Every marketer wants to have a close relationship with their consumers, but James Ready could write the book on it. In fact, the five-year-old company has been talking to its drinkers from the beginning, putting little messages on beer caps and labels and appealing to both their sense of humour and of frugality. For example, labels that encouraged drinkers to send them back because they were expensive were actually peeled off and sent back to the Niagara Falls, ON. brewery.
Recently, the independent beer co took the relationship a step further with help from AOR Leo Burnett, mixing an old medium (billboards) with a relatively new idea (user-generated content) to create marketing gold (literally). By inviting consumers to share their billboards – and later, their radio waves – they not only swept awards season, including a Gold Lion at Cannes, but increased sales 45% over the previous year. Now that’s how you compete with the big boys.
Director of business development Chris Waldock spoke to strategy about the amazing year that was.

Being an independent, how does competition factor into your marketing decisions?
Our goal was to have a little more fun with it – see if it’s possible to give a brand a little bit of personality and set it apart. We checked out what our competitors were doing, and from there developed our strategy and moved ahead, and the rest is history.
So now every year it’s more looking at ourselves and where we stand with our brand and our drinkers and where can we go next because we’ve set a standard. [Consumers are] always going
to be looking for something new from us. That’s our challenge.

Why was it important to involve consumers?

That’s driven everything we’ve done.
We started a conversation with them through our caps and labels. They had a passion for our brand and wanted to be involved, and it just evolved from there.
The idea of actually putting their pictures up on one of our billboards and making them local celebrities was the ultimate as far as championing the efforts of our drinker. It ends up being a reward for the loyalty that we’ve seen.
We received pictures from a couple of guys in front of their billboards cutting a red ribbon. There was a band that submitted a picture, and they climbed up onto the billboard and took a photo of the group.

Recently you targeted university students with your beer cap exchange program, where they could collect caps and win household items.
There are really few new ideas when it comes to beer swag giveaways. I think everybody probably has a t-shirt from multiple brands, or a hat. Students don’t necessarily need a t-shirt, and they’re on a budget. We’d rather have them spend their money on James Ready beer, so we thought we’d provide them with household items that nobody likes to buy. So we offered toilet paper, toothpaste, Sharpies, laundry detergent, boxer shorts…We had guys walking out with boxes of cereal.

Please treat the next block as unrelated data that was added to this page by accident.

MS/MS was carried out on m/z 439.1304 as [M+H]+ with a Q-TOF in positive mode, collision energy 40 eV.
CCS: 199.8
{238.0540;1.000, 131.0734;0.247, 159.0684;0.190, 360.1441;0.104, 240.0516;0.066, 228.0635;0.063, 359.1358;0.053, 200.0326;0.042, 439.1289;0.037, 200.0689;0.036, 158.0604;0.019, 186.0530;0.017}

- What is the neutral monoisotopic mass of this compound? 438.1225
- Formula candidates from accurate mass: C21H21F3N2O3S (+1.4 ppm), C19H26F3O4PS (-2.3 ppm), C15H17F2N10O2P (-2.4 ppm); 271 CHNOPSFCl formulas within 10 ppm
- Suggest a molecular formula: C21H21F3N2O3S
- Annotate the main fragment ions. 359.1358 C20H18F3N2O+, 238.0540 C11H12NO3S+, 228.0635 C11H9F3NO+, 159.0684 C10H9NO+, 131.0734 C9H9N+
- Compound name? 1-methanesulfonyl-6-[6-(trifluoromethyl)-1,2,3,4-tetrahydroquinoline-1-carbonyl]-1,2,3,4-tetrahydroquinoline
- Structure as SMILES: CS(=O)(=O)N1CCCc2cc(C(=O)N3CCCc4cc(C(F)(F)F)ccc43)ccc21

Do you have a favourite beer cap message?
Of caps gone by, I think my favourite was “You win a boat,” with an asterisk that said “You do not win a boat.” I always thought that was really funny.
My favourite label is the one that said “Please send this back, it’s expensive to replace.” I loved it that people actually sent back labels. That’s what started it all for us.


Tied for third

Frito-Lay North America
Juniper Park helped the U.S. branch of Frito-Lay earn high marks with a slew of award-bagging campaigns for some of its biggest brands. SunChips was positioned as a green brand through solar-powered executions that included newspaper ads only visible in sunlight, while the Lay’s “Happiness is Simple” campaign brought the chips back to their roots and focused on American farms.

War Child Canada
The powerful “Help Child Soldiers” campaign by John St. used the idea of propaganda and encouraged Canadians to donate weapons, knit balaclavas and put up lawn signs to support kids fighting in wars. If it sounds shocking, that was the point. The campaign not only had people talking but won a ton of national and international awards, ranging from the CMAs to the LIAAs. 


Top 20 Advertisers

1    Procter & Gamble    130
2    James Ready Brewing Company    95
3    Frito-Lay North America    71
3    War Child Canada    71
5    B.C. Dairy Foundation     62
5    Frito Lay Canada    62
7    McDonald’s Restaurants of Canada    48
8    Canadian Film Centre    44
8    Ikea Canada     44
8    Subaru Canada    44
11    General Mills Canada    42
12    The Looking Glass Foundation    40
12    Pfizer Canada     40
14    Molson Canada    37
15    Midas    34
15    Newfoundland & Labrador Tourism    34
17    InBev    30
17    Novartis    30
19    Bayer     29
19    Yellow Pages Group    29

See full list of advertisers